Problems with Airline Carry-on Regulations
In an effort to free up space in packed overhead bins, the International Air Transport Association (IATA) announced a new guideline to optimize the size of your carry-on on June 9, 2015.
Previous Size Limit:
New (Optimal) Size:
It’s the case of the shrinking carry-on. This new size is significantly smaller than many carry-on suitcases and bags travelers use today. Today, any number of passengers can board a plane with a “non-regulation” sized carry-on, because every airline views the rules differently.
This announcement by the IATA was intended to make a more generalized size requirement for carry-ons, but the problem persists:
“Seriously, What Size Should My Carry-on Be?”
With IATA focusing on an optimal size for carry-ons (and not a maximum) it’s hard to say if there is a regulated size for your carry-ons right now—as airlines set their own limits by preference.
“Airlines around the globe have varying standards—different enough that a carry-on bag that is acceptable to one airline isn’t allowed in the cabin of another…the new guideline will not necessarily replace each airline’s rules on bag size, but gives them a uniform measurement that ‘will help iron out inconsistencies (NY Times).’”
A Cause and Effect Cycle that Carries On
Right now, the world of carry-on luggage is the wild west: all bets are off as we see larger, bulkier, fuller suitcases being carried onto flights. As more people choose to fly, the exceptions to the rules multiply. What began as an upheld regulation can escalate to aggressively stuffing oversized carry-ons into the overhead bins and heated exchanges between airline staff and passengers.
“This bag will fit in your bin. It’s fit before, and you gave me no problems. You just gotta push a little harder.”
The Potential Preference for Cabin Ok Carry-Ons
“Bags that do not correspond to [bag regulations] are regularly checked in at the gate, which adds inconvenience for the traveler, slows down the boarding process, increases airline costs and occasionally delays flights (IATA).”
IATA proposed a new program to give preference of smaller bags bearing a Cabin OK logo. These branded bags would take priority over unmarked carry-ons on full flights, getting the “OK” to stay on the flight while the other bags might have to be gate-checked.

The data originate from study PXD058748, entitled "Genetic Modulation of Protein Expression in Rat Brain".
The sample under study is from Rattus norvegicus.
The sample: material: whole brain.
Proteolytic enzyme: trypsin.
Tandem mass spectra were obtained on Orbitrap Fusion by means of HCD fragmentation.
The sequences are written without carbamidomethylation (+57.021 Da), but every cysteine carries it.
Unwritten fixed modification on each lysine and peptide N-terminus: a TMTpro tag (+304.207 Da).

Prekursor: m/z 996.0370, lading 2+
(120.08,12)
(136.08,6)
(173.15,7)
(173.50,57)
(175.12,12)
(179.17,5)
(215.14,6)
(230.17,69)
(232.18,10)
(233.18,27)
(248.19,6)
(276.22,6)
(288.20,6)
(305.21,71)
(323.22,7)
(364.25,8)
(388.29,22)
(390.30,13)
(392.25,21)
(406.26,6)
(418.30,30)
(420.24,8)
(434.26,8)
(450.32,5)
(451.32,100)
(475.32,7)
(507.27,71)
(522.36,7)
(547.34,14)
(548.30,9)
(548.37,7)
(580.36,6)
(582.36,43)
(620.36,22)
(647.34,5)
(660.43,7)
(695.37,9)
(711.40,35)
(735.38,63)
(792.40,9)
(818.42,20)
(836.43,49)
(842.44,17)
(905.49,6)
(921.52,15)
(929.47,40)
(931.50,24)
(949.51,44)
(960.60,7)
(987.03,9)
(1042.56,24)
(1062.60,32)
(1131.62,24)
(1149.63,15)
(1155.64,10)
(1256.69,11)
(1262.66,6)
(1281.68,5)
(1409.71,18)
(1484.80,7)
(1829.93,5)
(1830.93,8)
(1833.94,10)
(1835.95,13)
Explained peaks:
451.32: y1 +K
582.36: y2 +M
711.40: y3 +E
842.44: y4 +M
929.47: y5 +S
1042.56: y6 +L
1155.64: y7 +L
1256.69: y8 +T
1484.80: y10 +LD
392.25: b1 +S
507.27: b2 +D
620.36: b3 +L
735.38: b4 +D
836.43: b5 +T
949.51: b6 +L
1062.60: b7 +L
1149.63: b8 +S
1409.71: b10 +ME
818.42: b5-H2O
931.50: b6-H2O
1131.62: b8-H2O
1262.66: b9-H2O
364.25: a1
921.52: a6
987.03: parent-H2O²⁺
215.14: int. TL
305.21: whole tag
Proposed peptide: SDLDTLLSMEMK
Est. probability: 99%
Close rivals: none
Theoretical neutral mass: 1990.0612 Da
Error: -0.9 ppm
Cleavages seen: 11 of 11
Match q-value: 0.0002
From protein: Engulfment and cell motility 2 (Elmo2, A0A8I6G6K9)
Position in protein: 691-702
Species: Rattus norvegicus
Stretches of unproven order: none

But if your bag doesn’t boast the Cabin OK logo Thomas Windmuller, a senior vice president at IATA, assured that “if it was accepted for travel before, it will be acceptable for travel now…” unless the flight is full. On a full flight, Cabin OK Carry-ons will be the only bags ensures a spot in the overhead bins (NY Times).
Having a maximum luggage size as well as a smaller, optimum luggage size could pose a big problem for airlines and make bag enforcement even more complicated and confusing for passengers trying to follow the rules.
Will Airlines Adopt an Optimal Size for Carry-ons?
As far as a preference to the Cabin OK bag goes, confirmed interest has been voiced by 9 non-US carriers. But as far as adopting an absolute limit to carry-on size? No airline seems to completely agree.
Many US airlines (like Delta, American, Southwest and Alaska) continue to boast an underwhelming enthusiasm in regards to these preferences, and have no plans to change their carry-on size limits. Some airlines, like Alaska Airlines and Delta Airlines, are instead focusing on solving the case of the carry-on by increasing the size of their overhead bins.
“So, where does that leave me?”
Until size regulations become more concrete, and accepted across all airlines, the optimal size for your carry-on will be dependent on the individual airline with whom you prefer to fly. As you plan your flights and packing for your trips, always be sure to consult the regulations of the airline you are going to use.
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